Second, it looks at animal treatment and truly makes you think about how an animal feels when it is put in captivity. Although told only in a realistic manner, the animal is such an integral part of the story that its behaviors are shared in detail allowing it to become a full character within the book.

Third, did you know there used to be a menagerie in the Tower of London? Me neither! But that took me down a suck hole of Google research. So fascinating!

Fourth, wow! The adventure is EPIC: sailing, bullies, pirates, shipwrecks, storms. It never stops!

So in review: Fascinating, thought-provoking, curious, and action-packed. All in all, a book I truly recommend and enjoyed.

Teachers’ Tools for Navigation: The main home for this book will be in libraries; however, I can definitely see portions of it being used in classrooms.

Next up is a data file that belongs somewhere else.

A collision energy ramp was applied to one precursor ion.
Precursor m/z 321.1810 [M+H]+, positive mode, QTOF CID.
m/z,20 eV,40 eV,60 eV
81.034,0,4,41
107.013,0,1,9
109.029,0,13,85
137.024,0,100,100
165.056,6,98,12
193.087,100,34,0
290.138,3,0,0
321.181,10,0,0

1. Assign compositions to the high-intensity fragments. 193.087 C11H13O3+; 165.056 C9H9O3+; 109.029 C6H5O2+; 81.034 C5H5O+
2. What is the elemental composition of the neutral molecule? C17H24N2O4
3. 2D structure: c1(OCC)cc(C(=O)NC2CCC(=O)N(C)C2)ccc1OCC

• First, I could see it being used during a history lesson to discuss the politics and war shared in the book.
  • Second, there are so many scenes that could be pulled out as mentor texts for writing. I’ll share some of my favorites below.
  • Third, I would love to see some creative writing done from the bear’s point of view.
  • Fourth, it is a fascinating look at animal treatment and how it has (and has not) changed over the years.

But in the end, it belongs in kids’ hands! Get it there!

Discussion Questions: 

  • Why did Arthur agree to take care of the bear?
  • What examples throughout the book show that the bear loved and trusted Arthur?
  • What does the whole story of a polar bear being sent from Norway to England show you about the respect of animals during the time period of the novel?
  • How did Arthur’s involvement make the bear’s life better?
  • Do you believe that the doctor cared about Arthur as he said he did? Explain.
  • How did Arthur earn the respect of the sailors on the ship?

Flagged Passages: